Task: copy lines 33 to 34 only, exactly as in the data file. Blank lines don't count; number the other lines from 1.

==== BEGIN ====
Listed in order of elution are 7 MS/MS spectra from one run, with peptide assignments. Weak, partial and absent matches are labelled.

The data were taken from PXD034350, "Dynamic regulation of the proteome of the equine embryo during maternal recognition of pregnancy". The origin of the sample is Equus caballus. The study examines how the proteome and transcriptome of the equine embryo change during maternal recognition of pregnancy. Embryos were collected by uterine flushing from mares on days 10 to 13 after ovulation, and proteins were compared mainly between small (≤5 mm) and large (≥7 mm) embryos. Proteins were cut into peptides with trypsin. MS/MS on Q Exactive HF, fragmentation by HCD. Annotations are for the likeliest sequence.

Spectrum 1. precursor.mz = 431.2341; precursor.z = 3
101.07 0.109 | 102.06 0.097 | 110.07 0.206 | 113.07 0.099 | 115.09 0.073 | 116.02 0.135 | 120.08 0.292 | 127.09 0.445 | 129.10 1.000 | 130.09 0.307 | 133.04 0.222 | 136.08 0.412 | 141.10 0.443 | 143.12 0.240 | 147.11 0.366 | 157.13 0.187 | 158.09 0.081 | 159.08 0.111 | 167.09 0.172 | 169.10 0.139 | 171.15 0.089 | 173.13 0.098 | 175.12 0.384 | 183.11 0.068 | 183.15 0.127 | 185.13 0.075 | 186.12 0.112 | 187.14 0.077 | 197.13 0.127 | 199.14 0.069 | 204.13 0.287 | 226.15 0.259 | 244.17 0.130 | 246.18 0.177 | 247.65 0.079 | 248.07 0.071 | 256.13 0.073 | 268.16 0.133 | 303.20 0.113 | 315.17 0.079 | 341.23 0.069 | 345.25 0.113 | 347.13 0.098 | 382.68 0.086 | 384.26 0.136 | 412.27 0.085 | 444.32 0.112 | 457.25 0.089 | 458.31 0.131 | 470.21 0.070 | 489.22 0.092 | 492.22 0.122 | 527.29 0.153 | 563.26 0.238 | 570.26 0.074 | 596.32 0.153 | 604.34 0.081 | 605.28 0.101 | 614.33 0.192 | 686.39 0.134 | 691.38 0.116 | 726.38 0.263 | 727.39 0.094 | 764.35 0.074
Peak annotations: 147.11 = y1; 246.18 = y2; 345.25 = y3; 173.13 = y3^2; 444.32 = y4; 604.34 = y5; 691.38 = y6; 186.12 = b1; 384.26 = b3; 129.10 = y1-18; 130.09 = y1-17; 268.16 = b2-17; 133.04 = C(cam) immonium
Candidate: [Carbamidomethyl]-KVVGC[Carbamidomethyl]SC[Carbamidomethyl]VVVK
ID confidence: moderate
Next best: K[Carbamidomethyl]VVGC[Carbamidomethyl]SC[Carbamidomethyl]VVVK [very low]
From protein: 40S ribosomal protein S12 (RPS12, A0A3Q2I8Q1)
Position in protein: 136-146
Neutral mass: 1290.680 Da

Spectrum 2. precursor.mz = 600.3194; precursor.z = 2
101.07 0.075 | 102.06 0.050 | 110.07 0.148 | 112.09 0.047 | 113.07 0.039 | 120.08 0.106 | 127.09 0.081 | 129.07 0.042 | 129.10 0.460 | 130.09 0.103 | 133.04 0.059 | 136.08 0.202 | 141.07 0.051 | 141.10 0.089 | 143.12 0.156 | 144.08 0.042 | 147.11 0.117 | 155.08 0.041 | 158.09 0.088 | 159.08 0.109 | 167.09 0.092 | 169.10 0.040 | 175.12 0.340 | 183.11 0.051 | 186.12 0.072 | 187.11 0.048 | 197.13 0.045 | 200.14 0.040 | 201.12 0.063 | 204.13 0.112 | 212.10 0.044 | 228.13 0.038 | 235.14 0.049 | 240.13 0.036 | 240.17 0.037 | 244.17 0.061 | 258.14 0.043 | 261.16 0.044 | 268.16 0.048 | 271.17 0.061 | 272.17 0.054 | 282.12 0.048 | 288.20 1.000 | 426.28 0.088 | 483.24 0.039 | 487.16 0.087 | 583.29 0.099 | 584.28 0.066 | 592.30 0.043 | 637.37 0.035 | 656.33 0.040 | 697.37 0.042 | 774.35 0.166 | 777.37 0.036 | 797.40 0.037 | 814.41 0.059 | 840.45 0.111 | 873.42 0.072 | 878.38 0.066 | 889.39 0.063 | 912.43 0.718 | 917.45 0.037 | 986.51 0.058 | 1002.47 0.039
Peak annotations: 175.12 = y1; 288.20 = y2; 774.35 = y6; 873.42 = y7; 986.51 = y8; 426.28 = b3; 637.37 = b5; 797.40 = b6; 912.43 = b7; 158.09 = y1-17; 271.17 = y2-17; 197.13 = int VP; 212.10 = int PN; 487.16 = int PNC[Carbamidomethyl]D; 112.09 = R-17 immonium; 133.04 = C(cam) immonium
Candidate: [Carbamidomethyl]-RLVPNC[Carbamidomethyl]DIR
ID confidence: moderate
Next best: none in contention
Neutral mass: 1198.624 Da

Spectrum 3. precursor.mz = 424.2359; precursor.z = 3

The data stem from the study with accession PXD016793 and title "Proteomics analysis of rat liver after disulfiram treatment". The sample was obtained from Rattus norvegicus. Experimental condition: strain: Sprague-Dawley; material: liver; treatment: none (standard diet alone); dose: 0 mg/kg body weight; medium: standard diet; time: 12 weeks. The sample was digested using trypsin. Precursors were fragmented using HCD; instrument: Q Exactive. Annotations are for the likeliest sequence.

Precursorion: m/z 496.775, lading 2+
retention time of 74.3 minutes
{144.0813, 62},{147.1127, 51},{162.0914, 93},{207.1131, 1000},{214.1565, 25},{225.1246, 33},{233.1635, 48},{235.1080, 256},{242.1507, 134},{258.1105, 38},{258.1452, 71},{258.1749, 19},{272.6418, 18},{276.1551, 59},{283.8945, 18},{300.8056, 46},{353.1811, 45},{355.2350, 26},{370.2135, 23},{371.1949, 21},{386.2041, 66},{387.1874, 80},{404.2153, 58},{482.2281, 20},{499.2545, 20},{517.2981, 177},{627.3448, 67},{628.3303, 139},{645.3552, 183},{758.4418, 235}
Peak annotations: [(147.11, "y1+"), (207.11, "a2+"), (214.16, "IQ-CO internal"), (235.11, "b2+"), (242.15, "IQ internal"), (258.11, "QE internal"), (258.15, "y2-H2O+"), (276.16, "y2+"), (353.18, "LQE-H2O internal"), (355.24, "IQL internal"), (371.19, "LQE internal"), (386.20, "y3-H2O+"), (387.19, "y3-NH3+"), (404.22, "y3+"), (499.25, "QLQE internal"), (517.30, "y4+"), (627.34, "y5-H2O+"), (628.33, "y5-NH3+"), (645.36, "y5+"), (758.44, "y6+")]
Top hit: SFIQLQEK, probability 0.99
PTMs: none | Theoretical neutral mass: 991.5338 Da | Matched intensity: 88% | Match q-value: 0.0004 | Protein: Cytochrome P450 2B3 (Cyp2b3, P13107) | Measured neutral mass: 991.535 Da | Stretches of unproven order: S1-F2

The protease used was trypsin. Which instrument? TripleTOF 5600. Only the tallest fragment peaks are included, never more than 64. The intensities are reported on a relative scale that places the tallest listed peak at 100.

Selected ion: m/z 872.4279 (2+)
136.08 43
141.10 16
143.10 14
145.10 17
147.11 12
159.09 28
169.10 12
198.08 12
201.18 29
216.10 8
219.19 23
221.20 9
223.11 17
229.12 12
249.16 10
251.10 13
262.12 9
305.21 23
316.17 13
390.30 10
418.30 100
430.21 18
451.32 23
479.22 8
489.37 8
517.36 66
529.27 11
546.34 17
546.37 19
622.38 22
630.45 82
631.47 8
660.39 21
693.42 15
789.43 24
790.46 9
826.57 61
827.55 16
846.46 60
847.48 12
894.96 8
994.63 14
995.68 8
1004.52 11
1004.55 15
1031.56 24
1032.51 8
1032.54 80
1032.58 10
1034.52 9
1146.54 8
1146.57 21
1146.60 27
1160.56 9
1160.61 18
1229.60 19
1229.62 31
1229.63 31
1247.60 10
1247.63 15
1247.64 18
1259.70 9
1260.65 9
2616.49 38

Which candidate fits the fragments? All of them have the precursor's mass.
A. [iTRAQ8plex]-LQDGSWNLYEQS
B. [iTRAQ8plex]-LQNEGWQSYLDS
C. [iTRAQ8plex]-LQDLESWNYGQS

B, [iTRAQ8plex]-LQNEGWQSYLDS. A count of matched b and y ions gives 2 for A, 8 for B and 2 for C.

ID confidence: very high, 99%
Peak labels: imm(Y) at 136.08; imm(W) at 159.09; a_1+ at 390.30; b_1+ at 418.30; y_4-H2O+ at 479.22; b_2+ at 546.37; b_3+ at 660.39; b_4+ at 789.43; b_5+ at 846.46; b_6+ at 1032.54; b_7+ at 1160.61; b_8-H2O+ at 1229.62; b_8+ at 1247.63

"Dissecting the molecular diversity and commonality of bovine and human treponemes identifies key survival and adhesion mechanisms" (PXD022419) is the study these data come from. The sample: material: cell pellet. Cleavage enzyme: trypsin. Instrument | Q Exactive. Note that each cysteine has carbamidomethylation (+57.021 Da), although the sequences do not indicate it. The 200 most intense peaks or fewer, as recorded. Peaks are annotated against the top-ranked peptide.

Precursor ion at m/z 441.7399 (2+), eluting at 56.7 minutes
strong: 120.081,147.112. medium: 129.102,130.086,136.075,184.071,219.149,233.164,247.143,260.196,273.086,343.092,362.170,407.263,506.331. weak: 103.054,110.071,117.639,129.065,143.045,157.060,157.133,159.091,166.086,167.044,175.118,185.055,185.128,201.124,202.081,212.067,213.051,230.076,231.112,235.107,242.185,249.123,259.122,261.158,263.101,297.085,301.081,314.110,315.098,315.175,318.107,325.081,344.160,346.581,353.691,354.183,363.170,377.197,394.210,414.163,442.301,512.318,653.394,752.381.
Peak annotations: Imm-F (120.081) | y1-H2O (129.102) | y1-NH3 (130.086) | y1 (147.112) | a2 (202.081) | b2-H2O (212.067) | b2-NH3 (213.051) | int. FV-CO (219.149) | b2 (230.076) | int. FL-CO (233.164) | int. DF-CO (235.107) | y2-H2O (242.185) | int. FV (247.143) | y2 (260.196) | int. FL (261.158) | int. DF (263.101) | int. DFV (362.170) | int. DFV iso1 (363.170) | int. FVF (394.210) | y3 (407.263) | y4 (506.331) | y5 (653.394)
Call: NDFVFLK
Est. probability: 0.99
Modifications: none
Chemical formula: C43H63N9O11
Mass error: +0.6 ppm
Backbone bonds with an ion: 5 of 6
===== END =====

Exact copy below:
147.11 12
159.09 28